Various constituents in dairy may contribute to the beneficial effects of dairy products on MetS, and the most extensively studied are calcium and vitamin D. Intracellular calcium can regulate lipid metabolism by its direct effects on adipocytes and thereby contribute to weight loss43. A recent meta-analysis of seven RCTs showed that calcium supplementation resulted in a significant reduction in body weight44. There is evidence that calcium intake has favorable impacts on the reductions of BP45, fasting glucose24, WC45, and triglyceride levels46, and the increase of HDL cholesterol levels46. Higher calcium intake has also been reported to be associated with lower presence or incidence of MetS in observational studies 18,30,45. Animal studies showed that vitamin D improved impaired glucose tolerance and insulin secretion47, and low concentrations can inhibit pancreatic secretion of insulin48. Several studies found that circulating concentration of 25-(OH) vitamin D, a good indicator of vitamin D status in human body, was positively associated with insulin sensitivity49, and inversely associated with the risk of MetS50. Other nutrients in dairy that may contribute to the prevention of MetS include magnesium, potassium and whey protein. Dietary magnesium51 and potassium52 have been reported to lower risk of several metabolic and vascular diseases. A recent meta-analysis53 of 14 RCTs showed reduced weight and body fat associated with whey protein supplementation.
This meta-analysis presents several strengths. The broad search of relevant studies, as was mentioned above, minimized the potential impacts of publication bias, the inclusion of a large number of studies enhanced the statistical power, the comprehensive analyses according to multiple study characteristics lead to more reliable results, and the identification of the current studies from different global regions supported generalizability of our findings.
However, several limitations should also be considered when interpreting the results of this meta-analysis. First, confounding factors that could be inherent in the primary studies may have biased our findings. In particular, dairy consumption often clusters with a better overall dietary profile. However, in the stratification by adjustment for important lifestyle and dietary factors including smoking, alcohol consumption, physical activity and dietary intakes, the inverse association between dairy consumption and risk of MetS remained. Second, a large proportion of studies used self-reported diet information, which may have introduced measurement error, resulting in misclassification of exposure. Given that most participants were not aware of their disease status (especially in prospective studies) before reporting dietary intakes, this misclassification would likely to be non-differential and lead to an underestimation of the magnitude of association. This may in part explain the results of subgroup analysis showing that studies assessing dietary intakes by self-administered FFQ reported a weaker association than those by interview and food diary. Third, the classifications of dairy products were inconsistent across studies, and the types of dairy consumed also differed according to different populations. Furthermore, the benefits of dairy on MetS may vary by specific types, or by fat content (Supplementary table S3), but no additional meta-analyses on individual dairy except for milk could be performed given the limited data available. Thus, future prospective studies of specific dairy consumption and MetS risk are required.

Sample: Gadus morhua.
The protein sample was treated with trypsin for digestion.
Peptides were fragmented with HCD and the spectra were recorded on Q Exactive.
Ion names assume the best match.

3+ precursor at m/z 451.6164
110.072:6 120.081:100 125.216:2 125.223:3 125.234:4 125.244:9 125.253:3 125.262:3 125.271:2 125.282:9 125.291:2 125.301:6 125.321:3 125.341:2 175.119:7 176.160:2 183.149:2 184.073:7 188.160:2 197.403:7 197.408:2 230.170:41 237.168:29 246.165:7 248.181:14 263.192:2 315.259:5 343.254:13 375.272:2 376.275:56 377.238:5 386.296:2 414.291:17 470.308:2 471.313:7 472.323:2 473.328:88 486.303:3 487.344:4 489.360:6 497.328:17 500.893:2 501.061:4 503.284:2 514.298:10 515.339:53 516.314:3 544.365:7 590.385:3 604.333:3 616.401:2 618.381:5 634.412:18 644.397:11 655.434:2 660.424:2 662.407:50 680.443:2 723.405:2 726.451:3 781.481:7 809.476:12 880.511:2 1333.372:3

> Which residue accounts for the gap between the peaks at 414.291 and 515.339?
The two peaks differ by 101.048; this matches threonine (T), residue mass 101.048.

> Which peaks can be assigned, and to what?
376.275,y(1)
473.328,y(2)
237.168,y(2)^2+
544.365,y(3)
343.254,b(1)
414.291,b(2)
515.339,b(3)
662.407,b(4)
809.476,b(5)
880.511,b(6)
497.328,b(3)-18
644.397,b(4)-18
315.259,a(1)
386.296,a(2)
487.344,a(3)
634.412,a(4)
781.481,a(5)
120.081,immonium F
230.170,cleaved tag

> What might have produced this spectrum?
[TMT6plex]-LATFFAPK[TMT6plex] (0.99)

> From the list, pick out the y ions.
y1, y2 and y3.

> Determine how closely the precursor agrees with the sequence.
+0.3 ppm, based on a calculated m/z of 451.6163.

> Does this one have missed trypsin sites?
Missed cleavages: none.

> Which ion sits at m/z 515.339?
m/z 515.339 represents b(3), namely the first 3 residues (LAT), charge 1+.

Our findings are important for public health. Globally, a large proportion of population did not meet the recommendation for dairy consumption, particularly in some developing countries in Asia and Africa54. For example, Chinese National Nutrition and Health Survey (2002) data showed that daily dairy consumption was 65.8 g/day in china’s urban population, and 11.4 g/d in rural population, respectively55. Despite the increase in consumption with economic development in the past decade, the daily consumption of dairy products is still much lower than the amount recommended55. Except for the well-known benefits of dairy in bone health, our novel findings of an inverse dose-response association between dairy consumption and MetS risk, in combination with recent evidence on T2DM, CVD, and specific cancers, provide further supports for public health recommendations to increase dairy consumption to prevent series of chronic diseases.